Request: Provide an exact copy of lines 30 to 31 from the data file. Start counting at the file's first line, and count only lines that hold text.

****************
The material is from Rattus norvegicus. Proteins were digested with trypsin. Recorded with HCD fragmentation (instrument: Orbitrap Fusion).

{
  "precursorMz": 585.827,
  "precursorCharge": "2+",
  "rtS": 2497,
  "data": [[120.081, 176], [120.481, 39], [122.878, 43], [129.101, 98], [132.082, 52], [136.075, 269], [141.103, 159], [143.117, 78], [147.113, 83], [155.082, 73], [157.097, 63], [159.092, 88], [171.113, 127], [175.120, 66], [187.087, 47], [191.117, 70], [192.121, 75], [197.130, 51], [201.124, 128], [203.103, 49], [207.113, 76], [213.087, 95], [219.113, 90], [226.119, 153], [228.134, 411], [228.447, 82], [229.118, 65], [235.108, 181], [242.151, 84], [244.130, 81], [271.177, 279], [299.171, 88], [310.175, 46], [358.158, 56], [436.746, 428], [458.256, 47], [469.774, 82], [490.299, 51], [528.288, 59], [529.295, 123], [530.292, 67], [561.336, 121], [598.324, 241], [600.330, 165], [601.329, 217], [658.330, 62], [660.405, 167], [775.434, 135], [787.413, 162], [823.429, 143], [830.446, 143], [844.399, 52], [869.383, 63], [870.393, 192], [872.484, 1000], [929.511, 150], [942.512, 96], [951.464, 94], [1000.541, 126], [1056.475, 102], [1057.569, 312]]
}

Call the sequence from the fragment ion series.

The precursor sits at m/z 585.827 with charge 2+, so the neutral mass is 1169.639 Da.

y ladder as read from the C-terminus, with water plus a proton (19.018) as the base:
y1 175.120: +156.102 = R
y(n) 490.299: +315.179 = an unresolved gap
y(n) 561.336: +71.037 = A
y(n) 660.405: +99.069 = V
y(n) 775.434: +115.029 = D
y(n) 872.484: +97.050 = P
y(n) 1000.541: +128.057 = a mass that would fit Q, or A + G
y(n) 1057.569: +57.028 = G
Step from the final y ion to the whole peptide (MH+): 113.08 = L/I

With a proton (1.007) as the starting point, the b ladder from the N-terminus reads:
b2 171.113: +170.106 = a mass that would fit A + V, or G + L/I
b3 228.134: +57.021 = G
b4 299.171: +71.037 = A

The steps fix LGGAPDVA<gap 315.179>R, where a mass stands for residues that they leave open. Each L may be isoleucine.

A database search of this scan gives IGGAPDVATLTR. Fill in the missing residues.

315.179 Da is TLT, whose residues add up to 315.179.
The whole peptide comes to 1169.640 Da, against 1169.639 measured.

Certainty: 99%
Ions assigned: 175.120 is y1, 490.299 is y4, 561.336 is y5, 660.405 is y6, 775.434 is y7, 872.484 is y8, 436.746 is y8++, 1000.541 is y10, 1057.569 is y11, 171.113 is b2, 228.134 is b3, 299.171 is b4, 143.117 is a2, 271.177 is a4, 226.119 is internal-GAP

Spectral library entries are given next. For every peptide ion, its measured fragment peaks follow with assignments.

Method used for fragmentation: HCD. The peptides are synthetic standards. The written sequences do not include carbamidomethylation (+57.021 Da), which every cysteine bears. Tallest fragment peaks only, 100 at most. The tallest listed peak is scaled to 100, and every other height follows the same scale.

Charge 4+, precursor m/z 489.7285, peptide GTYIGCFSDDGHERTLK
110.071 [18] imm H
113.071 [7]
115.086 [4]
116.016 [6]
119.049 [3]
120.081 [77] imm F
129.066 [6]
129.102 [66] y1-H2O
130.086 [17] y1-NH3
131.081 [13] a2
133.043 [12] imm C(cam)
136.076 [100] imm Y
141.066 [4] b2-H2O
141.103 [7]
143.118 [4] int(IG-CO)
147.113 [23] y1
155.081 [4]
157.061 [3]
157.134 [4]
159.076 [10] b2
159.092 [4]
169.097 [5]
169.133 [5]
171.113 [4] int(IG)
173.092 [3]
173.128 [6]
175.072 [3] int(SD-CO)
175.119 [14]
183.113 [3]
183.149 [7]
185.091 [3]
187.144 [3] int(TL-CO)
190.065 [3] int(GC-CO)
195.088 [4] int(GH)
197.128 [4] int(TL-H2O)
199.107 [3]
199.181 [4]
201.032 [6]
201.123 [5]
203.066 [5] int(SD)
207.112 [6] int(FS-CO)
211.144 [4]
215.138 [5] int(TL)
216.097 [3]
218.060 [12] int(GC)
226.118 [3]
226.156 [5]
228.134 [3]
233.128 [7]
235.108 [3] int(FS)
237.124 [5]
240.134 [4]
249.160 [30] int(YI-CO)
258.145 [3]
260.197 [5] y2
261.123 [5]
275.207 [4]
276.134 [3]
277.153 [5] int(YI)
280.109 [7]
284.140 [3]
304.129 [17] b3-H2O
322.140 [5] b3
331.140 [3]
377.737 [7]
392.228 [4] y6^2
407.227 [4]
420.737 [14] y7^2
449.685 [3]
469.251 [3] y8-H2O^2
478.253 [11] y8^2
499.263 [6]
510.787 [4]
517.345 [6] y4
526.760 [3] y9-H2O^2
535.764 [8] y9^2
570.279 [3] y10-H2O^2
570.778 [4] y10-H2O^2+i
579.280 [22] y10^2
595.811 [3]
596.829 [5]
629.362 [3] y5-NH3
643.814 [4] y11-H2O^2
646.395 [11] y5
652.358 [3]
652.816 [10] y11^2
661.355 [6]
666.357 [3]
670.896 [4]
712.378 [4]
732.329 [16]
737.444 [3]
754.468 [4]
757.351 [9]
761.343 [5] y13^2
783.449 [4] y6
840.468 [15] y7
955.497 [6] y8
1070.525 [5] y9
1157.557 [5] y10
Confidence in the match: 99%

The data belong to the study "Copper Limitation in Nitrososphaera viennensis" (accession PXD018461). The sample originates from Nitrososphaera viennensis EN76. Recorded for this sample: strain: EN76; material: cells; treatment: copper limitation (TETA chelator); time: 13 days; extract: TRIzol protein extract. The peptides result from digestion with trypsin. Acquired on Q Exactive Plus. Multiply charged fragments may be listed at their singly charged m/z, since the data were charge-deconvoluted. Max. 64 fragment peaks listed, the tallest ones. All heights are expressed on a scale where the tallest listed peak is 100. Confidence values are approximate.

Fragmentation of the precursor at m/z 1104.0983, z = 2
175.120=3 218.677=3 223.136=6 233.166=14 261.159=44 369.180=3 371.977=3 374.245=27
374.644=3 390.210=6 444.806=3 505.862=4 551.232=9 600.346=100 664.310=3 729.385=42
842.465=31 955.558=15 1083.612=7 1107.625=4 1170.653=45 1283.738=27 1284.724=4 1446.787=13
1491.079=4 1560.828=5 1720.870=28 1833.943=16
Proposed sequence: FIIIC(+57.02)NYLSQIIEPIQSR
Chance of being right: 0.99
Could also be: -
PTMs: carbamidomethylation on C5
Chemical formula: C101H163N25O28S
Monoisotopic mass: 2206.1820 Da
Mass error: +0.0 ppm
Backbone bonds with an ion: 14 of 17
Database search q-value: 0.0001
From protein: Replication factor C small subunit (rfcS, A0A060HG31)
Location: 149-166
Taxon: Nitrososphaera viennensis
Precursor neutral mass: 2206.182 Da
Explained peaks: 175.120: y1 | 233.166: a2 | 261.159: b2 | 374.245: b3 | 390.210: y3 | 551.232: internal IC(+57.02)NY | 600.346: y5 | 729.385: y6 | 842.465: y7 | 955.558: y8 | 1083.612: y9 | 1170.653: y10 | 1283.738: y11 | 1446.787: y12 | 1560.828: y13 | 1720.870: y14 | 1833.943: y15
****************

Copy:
Spectral library entries are given next. For every peptide ion, its measured fragment peaks follow with assignments.

Method used for fragmentation: HCD. The peptides are synthetic standards. The written sequences do not include carbamidomethylation (+57.021 Da), which every cysteine bears. Tallest fragment peaks only, 100 at most. The tallest listed peak is scaled to 100, and every other height follows the same scale.